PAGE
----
In a remote part of eastern San Diego County, turn south off Highway 78 onto The Great Southern Overland Stage Route (S2) to Vallecito County Park and Stage Station.
Starting with the first known visit by the Spanish in 1781, the oasis at Vallecito became an important stop for Spanish and later Mexican travelers to Alta California; between there and the Colorado River loomed the deadly desert. On November 29th and 30th, 1846, General Stephen W. Kearny and the Army of the West camped in the little valley according to the research of the Kearny Trail by Arthur Woodward (curator of history, Los Angeles Museum; The Kearny Trail Through Imperial and San Diego Counties, manuscript 1931). Subsequently an army supply depot was established, but it was abandoned in 1853.
The original building was expanded by James and Sarah Lassator and their family, and became a stop on the San Antonio-San Diego Mail Line.
In 1858, the Butterfield Overland Mail began its famous passenger stage service from St. Louis, through Yuma, and Vallecito became a “home” stage station where passenger meals were served and horses were changed. The Civil War led to the end of the Butterfield service, but the building continued to serve as a station on other stage lines, only to be abandoned after the railroad was completed from Los Angeles to Yuma in 1877.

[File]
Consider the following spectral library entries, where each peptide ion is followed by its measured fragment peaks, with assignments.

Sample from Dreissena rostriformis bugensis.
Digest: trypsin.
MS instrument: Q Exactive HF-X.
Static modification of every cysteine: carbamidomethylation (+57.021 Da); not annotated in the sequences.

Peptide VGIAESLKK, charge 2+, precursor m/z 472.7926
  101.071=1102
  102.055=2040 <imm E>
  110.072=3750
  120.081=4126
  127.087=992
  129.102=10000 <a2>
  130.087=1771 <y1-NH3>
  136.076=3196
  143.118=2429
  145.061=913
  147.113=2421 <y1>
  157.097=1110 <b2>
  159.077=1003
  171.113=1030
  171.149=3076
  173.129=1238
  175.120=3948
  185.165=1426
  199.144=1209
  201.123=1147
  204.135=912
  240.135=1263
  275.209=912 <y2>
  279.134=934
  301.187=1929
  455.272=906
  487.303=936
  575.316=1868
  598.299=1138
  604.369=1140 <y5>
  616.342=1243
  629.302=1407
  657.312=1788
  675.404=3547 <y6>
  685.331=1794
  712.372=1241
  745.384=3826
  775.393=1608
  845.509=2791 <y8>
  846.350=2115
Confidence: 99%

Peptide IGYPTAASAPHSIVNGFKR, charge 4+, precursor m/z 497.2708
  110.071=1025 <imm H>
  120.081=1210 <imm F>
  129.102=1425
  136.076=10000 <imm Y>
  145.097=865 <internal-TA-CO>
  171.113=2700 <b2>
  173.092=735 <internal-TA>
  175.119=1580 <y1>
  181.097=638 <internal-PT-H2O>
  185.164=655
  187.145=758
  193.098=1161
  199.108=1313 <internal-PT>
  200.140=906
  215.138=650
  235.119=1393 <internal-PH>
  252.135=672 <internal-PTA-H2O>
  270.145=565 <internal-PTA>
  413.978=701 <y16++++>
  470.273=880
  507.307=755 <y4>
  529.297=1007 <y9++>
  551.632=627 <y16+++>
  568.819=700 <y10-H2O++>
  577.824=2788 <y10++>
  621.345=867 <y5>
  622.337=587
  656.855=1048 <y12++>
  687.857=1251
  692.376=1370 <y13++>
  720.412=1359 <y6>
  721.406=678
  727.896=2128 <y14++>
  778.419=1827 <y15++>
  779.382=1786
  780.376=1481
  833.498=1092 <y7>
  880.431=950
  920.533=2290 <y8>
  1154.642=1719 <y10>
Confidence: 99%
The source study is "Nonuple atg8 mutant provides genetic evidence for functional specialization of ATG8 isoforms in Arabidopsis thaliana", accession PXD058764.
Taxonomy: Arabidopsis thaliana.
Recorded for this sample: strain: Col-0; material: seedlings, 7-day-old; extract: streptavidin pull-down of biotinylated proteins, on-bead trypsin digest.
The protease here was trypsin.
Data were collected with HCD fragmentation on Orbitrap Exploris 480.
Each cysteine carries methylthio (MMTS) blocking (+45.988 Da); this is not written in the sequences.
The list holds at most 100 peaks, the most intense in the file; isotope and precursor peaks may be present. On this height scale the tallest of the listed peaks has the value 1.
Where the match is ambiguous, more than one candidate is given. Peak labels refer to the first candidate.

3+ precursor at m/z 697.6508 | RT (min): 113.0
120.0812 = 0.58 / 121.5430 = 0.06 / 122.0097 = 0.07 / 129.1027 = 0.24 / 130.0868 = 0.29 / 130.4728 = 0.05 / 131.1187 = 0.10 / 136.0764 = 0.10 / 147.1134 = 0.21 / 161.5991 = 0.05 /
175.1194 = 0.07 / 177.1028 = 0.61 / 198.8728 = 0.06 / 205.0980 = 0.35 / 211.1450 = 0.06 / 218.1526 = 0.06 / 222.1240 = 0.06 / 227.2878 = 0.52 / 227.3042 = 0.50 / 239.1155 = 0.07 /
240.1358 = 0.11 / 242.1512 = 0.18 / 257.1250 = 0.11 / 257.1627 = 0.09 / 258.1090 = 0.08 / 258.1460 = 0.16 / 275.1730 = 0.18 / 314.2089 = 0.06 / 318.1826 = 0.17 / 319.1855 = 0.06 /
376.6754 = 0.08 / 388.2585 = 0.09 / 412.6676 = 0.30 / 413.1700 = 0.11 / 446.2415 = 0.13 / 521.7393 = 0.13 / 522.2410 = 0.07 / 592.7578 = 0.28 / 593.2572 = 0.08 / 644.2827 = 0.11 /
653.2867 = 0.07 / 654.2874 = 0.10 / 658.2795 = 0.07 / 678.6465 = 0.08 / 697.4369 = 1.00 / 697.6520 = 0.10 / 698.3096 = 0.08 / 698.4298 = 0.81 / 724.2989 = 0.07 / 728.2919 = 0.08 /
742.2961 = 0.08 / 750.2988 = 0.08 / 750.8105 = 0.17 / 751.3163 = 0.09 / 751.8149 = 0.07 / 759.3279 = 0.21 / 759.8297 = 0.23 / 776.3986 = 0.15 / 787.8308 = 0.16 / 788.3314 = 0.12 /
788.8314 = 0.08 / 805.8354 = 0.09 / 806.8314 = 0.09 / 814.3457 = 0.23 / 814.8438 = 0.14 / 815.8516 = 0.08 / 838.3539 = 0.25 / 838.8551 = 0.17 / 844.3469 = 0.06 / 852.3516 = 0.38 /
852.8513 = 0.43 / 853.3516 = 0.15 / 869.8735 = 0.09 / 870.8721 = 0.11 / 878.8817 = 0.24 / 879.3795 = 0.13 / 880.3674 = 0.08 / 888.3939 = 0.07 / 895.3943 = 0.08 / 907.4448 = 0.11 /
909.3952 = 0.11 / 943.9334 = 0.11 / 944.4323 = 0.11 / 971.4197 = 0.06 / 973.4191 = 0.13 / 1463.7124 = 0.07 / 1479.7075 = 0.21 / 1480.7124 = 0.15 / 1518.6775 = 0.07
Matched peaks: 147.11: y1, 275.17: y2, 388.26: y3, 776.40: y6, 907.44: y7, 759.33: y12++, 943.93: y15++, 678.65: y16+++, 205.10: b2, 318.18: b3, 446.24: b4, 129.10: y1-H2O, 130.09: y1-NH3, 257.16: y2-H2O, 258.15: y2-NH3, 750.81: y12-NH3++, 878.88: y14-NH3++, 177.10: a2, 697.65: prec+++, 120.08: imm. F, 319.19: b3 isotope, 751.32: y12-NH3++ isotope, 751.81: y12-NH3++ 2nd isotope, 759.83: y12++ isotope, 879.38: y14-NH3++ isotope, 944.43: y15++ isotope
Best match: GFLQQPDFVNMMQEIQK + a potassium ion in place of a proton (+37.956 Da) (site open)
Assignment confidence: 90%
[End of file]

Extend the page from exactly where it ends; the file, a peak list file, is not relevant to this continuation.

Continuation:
In 1919, J. Smeaton Chase published an account of his travels on desert trails, including a photo of the crumbling Vallecito stage station, which he described as:
At the lower end of the valley some arrangement of the strata brings moisture to the surface to form a ciénaga, with a few mesquites and much salt grass and sacation. Near by stood the long-deserted stage-station, …of what at first sight I took to be adobe bricks of the usual kind, but found were blocks of natural sod from the ciénaga. It is the only structure of the kind that I know, and the material appears to answer its purpose well, better in fact than adobe….Chase, California Desert Trails, p. 247
In 1934, the station was reconstructed of sod (today it is part of the San Diego park system, with primitive campsites available).
As a young woman the artist, Marjorie Reed (1915-1996), became a friend of Captain William Banning (1858-1946), son of Phinneas Banning. In his obituary, The Los Angeles Times (Jan. 28, 1946), reported that “his lifelong hobby, [was] the Concord coaches which he drove as a boy on western transport lines owned by his father…” Reed was so inspired by the Banning’s tales that she devoted much of her art to the Butterfield stage line and its stations; below is one of her paintings of Vallecito as it must have looked on a mid-nineteenth century night.